- ‘His interests in research relate to finite geometries and the group theory related to them, to Cremona transformations related to the Galois theory of equations.’
- ‘Van Schooten was one of the main people to promote the spread of Cartesian geometry.’
- ‘Geometry had began to lose its 'metric' character with projective and non-euclidean geometries being studied.’
- ‘He also realised that there were an infinite number of non-euclidean geometries and this, Taurinus claimed, was highly significant.’
- ‘Weil's work on bringing together number theory and algebraic geometry was highly fruitful.’
- ‘It was not until the 19th century that this postulate was dropped and non-euclidean geometries were studied.’
- ‘His work on non-euclidean geometries was used by Einstein in his general theory of relativity.’
- ‘He also studied birational contact transformations and non-euclidean and non-archimedean geometries.’
- 1.2[in singular]The shape and relative arrangement of the parts of something.‘the geometry of spiders' webs’
- ‘I can't help it: where some see visionary lines and inspired angles I see the geometry of a madman.’
- ‘The geometry or shape of individual grains appears to be a property inherited from the original crystals of the silicate minerals in the source rock.’
- ‘This is used in ophthalmic surgery to maintain the geometry of the eye, and can also be used for therapeutic treatments involving osteoarthritis and wound healing.’
- ‘At the same time, anatomical data that include the torso geometry and the shape and location of the heart are obtained via a CT scan.’
- ‘This long-term effective population size is affected by the local dispersal behavior as well as the geometry of the habitat.’
- ‘Finally, we indicate the source of such inconsistent analysis, namely, an effect due to the geometry of tumors, and how to fix it.’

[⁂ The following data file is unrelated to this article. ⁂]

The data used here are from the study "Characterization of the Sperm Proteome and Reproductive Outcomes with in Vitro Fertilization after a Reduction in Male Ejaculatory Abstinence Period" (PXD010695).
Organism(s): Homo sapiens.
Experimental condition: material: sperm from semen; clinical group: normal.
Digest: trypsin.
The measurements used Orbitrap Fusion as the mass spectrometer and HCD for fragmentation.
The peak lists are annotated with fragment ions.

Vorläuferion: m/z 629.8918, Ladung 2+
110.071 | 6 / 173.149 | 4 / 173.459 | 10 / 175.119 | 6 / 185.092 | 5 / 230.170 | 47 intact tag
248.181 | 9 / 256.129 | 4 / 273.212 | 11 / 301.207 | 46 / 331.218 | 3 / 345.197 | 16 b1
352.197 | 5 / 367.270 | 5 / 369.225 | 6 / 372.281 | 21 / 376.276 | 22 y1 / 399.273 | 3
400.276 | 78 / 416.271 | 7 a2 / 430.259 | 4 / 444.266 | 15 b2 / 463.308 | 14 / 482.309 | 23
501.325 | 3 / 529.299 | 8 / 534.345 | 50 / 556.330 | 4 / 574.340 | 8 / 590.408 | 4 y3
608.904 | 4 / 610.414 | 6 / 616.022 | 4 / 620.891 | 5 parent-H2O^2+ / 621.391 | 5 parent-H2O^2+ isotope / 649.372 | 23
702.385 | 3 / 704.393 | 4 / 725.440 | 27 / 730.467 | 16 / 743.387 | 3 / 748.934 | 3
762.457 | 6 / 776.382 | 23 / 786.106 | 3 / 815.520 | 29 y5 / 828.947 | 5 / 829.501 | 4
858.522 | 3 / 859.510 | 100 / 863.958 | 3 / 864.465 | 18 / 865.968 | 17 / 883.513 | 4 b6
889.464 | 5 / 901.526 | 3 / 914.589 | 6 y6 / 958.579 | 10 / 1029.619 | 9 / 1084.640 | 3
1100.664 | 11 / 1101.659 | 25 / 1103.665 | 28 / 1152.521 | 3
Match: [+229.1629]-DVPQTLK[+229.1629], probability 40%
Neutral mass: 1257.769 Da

- ‘It connects us to the geometry of the body - the square, the circle and the triangle - and to the purity of line.’
- ‘The overburden can be divided into three packages based on the geometry of the seismic reflections.’
- ‘In Eagle Creek, Columbia River, the different geometries of man and nature continually make rhymes with one another.’
- ‘I eyed up the chest of drawers but the geometry seemed wrong somehow.’
- ‘‘I was fascinated by the geometry of the ruined monuments I looked at,’ Ghosh explains.’
- ‘The main living area is open plan and bathed in light from the tall windows, and the geometry of this window formation is echoed within the structure of the space.’
- ‘In fact, the cornerstone setting lets you tweak the geometry of the picture to your heart's content.’
- ‘His buildings are radical, from the geometry of their floor plans to the perforated walls that filter light into the interiors.’
- ‘Modern artists long ago discovered and assimilated the geometry, line and shapes of African sculpture.’
- ‘Perhaps this intimate knowledge of the geometry of letterforms is why even today so many architects are partial to Futura.’
- ‘I read it in my early twenties and thought, I will never, so long as I live, know as much about the geometry of the human heart.’
- ‘Once again, daguerreotypy was reduced to a geometry of abstract markings.’
- ‘In the first place, chemical solutions can conform to the geometry of the sample vessel or object being irradiated.’
- ‘We use facing directions to highlight the profoundly different structural geometries that exist on various scales in different parts of the coastal section.’
Origin
Middle English: via Old French from Latin geometria, from Greek, from gē earth + metria (see -metry).
Pronunciation:
geometry
/jēˈämətrē/Further reading